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CLARKSON CO. v. SHAHEEN

July 27, 1982

THE CLARKSON COMPANY LIMITED, et al., Plaintiff,
v.
JOHN M. SHAHEEN, et al., Defendants; THE CLARKSON COMPANY LIMITED, etc., Petitioner, v. SHAHEEN NATURAL RESOURCES CO., etc., Respondents, SPENGLER, CARLSON, GUBAR, BRODSKY & ROSENTHAL, COWAN, LIEBOWITZ & LATMAN, P.C., etc., Additional Respondents



The opinion of the court was delivered by: OWEN

OPINION AND ORDER

 OWEN, District Judge

 Petitioner, The Clarkson Company Limited ("Clarkson"), seeks a preliminary injunction voiding a purchase agreement dated December 3, 1981, between Imafina S.A. ("Imafina") and Macmillan Ring-Free Oil Company, Inc. ("Macmillan"), a public company engaged in the refining of petroleum products. Under the agreement in question, Macmillan agreed to transfer a quantity of its shares to Imafina in exchange for $1.8 million dollars (the "Imafina transaction"). Based upon the evidence adduced at a hearing held on January 14 and 18, 1982, I hereby grant the injunctive relief sought by petitioner and declare the Imafina transaction void.

 In July, 1980, following a jury verdict, judgments were entered in favor of Clarkson against John M. Shaheen for approximately $46 million, against Shaheen Natural Resources ("SNR") for approximately $46 million, and against Founders Corporation ("Founders") for approximately $550,000. Since that time, Clarkson has diligently endeavored to enforce those judgments.

 The principal asset of all three judgment debtors is Shaheen's controlling stock interest in Macmillan via his 100% ownership of SNR and his 55% ownership interest in Founders, see The Clarkson Company Ltd. v. Shaheen, 533 F. Supp. 905 (S.D.N.Y. 1982). In order to recover on this combined asset, Clarkson commenced special proceedings.

 In substance, the Court has already ordered that "substantial blocks totalling forty-two percent of the outstanding Macmillan common stock owned by the three judgment debtors -- control shares -- be turned over to or for the benefit of Clarkson." But for the Imafina transaction, these shares, which total 728,458 shares of Macmillan common stock, would constitute the control shares of the company. The Imafina transaction, had it gone as planned, would have reduced Clarkson's holdings from 42% to 30%, destroyed its control status, and placed 26% of Macmillan's stock in Imafina's hands.

 On March 12 and 31, 1981, I issued orders protecting Clarkson's holdings in Macmillan which in pertinent part prohibited Macmillan from transferring "any property . . . to . . . Shaheen, SNR, or Founders, except pursuant to an order of the court."

 Against this background, Macmillan entered into a transaction in December, 1981 whereby 627,178 shares of authorized but unissued shares of Macmillan common stock were sold to Imafina, a Swiss corporation wholly owned by one Hubert Hendrickx ("Hendrickx").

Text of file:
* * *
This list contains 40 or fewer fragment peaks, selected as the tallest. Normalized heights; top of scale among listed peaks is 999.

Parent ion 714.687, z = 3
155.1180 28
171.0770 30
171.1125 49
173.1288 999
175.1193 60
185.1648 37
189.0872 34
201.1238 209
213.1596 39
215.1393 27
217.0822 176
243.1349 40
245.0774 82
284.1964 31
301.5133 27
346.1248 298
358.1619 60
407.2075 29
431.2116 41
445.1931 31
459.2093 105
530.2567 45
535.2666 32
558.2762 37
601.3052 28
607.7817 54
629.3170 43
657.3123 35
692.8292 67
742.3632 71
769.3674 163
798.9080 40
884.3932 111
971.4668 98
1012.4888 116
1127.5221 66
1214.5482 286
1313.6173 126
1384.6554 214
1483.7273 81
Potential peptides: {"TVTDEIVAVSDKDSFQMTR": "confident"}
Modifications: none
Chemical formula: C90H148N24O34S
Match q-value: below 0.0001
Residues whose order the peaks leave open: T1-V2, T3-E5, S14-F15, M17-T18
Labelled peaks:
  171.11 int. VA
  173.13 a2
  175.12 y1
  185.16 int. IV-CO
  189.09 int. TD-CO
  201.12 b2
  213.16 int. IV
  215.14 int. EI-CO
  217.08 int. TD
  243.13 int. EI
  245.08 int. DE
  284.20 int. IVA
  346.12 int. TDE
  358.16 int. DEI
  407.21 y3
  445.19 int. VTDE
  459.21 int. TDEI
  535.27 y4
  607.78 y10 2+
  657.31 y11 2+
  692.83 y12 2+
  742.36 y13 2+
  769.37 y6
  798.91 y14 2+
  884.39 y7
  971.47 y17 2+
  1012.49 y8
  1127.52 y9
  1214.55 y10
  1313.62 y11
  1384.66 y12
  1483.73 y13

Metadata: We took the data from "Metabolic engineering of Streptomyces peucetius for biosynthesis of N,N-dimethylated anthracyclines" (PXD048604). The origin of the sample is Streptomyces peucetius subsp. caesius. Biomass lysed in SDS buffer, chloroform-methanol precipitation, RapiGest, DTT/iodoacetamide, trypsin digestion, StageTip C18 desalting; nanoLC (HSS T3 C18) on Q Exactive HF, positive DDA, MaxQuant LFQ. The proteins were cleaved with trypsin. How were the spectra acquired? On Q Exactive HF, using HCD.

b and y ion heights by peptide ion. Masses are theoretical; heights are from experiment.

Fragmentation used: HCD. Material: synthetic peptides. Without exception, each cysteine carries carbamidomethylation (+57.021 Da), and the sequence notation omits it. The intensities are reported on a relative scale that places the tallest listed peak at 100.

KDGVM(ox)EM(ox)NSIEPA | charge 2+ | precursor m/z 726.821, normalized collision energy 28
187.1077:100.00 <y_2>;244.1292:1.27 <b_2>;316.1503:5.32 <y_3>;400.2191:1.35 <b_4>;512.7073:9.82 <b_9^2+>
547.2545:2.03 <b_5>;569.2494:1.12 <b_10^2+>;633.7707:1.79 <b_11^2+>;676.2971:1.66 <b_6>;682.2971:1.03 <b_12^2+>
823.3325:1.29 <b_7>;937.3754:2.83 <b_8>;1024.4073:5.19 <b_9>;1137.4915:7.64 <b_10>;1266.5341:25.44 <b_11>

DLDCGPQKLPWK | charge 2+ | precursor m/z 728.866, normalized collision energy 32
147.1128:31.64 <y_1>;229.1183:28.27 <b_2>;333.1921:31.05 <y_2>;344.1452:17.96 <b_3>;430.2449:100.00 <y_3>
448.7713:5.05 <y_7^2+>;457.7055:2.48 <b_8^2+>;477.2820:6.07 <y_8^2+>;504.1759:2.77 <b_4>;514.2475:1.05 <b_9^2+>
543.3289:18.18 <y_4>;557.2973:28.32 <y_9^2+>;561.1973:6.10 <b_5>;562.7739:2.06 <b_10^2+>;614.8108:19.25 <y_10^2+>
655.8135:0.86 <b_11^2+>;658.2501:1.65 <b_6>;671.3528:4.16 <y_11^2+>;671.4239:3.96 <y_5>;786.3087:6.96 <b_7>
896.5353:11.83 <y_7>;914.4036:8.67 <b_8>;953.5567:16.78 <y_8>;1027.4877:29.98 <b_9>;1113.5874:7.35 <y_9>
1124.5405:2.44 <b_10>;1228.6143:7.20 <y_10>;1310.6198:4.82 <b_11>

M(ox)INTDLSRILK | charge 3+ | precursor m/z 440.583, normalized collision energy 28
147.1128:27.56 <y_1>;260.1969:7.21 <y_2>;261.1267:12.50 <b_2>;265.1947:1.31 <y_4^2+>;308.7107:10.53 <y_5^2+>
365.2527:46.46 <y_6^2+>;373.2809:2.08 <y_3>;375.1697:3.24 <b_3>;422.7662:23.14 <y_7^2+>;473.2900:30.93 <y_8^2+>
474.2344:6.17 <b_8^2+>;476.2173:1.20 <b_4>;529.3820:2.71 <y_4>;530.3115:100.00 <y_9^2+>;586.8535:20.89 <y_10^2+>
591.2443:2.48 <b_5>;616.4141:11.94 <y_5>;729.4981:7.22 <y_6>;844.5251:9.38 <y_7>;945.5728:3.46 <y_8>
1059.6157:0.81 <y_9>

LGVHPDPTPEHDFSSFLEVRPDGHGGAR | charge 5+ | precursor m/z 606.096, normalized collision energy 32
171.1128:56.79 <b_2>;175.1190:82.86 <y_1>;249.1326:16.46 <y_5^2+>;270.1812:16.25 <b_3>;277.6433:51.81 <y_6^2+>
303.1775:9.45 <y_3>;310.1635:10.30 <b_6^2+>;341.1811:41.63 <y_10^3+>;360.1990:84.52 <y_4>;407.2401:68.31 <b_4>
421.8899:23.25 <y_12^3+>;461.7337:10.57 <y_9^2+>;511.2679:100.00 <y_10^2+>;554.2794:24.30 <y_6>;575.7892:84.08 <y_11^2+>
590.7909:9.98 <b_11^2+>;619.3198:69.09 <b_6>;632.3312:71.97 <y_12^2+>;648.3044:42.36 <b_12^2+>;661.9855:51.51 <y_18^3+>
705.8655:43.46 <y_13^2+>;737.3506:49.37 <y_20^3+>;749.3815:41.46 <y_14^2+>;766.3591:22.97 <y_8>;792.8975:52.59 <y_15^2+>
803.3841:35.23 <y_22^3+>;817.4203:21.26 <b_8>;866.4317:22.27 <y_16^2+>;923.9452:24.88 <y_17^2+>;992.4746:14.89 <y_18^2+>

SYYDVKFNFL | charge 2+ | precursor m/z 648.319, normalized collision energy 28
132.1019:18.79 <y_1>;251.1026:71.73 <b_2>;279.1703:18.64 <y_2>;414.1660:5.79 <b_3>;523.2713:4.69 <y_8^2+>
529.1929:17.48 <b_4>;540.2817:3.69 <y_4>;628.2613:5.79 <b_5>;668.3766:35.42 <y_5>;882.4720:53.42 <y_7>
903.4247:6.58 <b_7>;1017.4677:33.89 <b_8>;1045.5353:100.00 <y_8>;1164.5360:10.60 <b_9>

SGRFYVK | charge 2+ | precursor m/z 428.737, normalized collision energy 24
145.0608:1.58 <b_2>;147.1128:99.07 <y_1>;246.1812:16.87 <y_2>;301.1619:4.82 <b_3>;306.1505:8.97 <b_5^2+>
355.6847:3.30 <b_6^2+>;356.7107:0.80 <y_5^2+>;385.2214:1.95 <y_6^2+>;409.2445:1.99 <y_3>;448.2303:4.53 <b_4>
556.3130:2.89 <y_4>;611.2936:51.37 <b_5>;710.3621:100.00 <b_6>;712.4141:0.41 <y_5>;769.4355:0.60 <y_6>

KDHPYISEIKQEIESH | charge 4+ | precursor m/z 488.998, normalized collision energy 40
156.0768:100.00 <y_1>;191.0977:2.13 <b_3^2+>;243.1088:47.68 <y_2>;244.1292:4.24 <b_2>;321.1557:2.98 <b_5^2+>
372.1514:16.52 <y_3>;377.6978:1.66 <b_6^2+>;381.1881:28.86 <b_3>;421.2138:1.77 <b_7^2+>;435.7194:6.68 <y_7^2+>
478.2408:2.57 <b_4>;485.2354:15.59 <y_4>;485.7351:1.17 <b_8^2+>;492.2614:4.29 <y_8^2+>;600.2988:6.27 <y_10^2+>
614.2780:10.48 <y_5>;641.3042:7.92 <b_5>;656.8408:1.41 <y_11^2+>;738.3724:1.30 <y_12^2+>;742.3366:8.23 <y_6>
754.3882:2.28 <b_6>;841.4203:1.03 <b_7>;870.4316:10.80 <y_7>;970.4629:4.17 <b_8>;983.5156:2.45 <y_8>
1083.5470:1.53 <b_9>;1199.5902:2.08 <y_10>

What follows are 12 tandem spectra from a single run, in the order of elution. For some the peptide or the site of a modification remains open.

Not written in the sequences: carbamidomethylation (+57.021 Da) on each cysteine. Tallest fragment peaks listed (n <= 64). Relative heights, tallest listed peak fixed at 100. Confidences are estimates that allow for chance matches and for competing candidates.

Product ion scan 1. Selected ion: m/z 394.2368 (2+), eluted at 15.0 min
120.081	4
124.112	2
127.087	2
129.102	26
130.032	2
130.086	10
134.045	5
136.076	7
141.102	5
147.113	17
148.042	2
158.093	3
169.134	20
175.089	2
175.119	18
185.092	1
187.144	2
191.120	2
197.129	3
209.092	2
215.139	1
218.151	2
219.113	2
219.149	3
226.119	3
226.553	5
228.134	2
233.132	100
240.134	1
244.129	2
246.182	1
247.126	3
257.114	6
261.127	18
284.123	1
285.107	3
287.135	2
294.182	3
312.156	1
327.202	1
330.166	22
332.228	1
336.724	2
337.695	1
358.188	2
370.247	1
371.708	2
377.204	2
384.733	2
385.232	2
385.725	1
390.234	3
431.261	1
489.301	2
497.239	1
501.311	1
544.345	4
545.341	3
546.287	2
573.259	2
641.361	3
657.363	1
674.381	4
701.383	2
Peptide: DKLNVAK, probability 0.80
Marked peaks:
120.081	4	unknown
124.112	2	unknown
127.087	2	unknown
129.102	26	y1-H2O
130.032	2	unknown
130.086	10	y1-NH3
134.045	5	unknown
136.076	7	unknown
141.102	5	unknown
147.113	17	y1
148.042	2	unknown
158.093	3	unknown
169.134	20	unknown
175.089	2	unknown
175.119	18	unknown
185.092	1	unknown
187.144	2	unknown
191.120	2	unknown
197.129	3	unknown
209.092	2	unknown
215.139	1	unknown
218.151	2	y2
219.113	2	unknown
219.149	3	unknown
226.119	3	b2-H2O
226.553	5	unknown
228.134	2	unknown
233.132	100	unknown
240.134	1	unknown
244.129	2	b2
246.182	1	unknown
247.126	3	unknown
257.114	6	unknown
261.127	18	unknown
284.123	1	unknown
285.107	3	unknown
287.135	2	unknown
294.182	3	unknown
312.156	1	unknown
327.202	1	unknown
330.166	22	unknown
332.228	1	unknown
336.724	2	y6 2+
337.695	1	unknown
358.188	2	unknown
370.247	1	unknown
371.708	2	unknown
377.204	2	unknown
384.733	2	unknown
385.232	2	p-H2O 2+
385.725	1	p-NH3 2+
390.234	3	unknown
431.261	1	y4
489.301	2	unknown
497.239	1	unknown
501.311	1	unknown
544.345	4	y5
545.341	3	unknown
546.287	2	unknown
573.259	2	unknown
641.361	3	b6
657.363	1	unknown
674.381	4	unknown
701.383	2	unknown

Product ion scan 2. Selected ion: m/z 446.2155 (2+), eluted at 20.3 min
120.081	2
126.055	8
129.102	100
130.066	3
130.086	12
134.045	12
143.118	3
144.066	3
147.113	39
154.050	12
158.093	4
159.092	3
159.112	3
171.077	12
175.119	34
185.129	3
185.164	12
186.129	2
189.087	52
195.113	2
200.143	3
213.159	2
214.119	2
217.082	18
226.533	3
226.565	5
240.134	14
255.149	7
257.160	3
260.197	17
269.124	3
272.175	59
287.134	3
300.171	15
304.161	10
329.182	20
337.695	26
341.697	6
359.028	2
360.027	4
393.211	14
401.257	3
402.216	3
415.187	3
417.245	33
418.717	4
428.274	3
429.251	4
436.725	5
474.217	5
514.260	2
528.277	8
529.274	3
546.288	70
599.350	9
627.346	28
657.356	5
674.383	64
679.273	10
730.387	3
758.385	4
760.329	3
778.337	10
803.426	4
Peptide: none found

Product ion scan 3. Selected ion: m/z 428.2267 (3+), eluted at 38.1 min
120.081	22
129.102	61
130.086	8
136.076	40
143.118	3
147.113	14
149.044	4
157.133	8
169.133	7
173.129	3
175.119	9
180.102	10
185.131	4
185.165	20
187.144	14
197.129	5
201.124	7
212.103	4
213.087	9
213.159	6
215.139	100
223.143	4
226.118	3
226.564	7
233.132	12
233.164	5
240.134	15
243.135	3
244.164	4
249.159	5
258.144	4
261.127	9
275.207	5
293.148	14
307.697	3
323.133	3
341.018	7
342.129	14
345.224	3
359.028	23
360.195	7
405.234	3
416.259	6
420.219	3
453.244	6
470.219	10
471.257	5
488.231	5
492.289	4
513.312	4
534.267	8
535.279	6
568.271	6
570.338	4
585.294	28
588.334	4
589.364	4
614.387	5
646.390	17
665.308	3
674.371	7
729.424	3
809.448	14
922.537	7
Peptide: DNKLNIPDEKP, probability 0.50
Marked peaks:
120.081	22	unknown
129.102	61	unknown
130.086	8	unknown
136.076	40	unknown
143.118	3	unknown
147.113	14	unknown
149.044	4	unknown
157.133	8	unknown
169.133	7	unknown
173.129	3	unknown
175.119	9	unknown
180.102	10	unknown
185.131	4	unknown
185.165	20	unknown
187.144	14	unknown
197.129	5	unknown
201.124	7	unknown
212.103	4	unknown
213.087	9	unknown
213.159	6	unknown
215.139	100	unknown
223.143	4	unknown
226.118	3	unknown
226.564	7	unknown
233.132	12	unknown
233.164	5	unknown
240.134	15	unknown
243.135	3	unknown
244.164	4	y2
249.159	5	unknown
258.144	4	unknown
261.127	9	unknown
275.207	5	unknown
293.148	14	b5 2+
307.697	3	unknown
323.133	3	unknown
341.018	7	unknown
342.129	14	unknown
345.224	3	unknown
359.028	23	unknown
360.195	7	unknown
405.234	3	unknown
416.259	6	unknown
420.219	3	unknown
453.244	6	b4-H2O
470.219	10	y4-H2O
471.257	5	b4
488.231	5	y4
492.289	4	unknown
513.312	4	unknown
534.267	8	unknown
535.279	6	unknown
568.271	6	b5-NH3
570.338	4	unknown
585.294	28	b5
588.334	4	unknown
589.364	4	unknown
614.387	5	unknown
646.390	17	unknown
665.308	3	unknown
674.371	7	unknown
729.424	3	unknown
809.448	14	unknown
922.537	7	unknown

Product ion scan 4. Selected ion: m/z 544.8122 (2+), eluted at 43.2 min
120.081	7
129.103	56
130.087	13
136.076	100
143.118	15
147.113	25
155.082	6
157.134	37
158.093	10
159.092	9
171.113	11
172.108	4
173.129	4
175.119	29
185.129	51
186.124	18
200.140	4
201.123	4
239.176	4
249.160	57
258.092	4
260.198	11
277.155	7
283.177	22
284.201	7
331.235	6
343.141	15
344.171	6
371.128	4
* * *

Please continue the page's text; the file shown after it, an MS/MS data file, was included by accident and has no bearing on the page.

On December 14, 1981, I issued a further order prohibiting Macmillan from taking any action which would devalue Clarkson's holdings in it. Although I recount the specifics of this transaction in greater detail below, I note at this time that Macmillan and Imafina have agreed to "rollback" the portion of the purchase agreement pertaining to 227,178 shares of Macmillan which were transferred to Imafina, as the proof showed, in surreptitious, brazen and knowing violation of this Court's order of December 14, 1981. Today, therefore I need only consider whether the Imafina transaction violated the earlier March 12 and 31 court orders. Because I find that the transaction did in fact violate those orders as well, Clarkson's motion is granted.

 I decline to recount again here the long contentious history of this action. Familiarity with that history is presumed. See Clarkson Co. Ltd. v. Shaheen, 660 F.2d 506, 508 (2d Cir. 1981); Clarkson Co. Ltd. v. Shaheen, 533 F. Supp. 905, 917, 931 (S.D.N.Y. 1982); Clarkson Co. Ltd. v. Shaheen, 525 F. Supp. 625, 630 (S.D.N.Y. 1981).

 I turn first to certain preliminary legal questions raised by respondent's papers.

 I.

 The Court's Jurisdiction

 Macmillan, in the first instance, contends that this court lacks jurisdiction either to enjoin it from transferring its securities to a third party or to undo such a transfer once it has been consummated. In these terms, Macmillan's argument today repeats a legal theory which it first proffered before the Court of Appeals in its petition for a writ of mandamus dated December 24, 1981. Macmillan urges that this court lacks jurisdiction to enter such an injunction (1) because Hubert Hendrickx ("Hendrickx"), the sole owner of Imafina, and Imafina are not parties to this action, and (2) because Clarkson has failed to commence an ...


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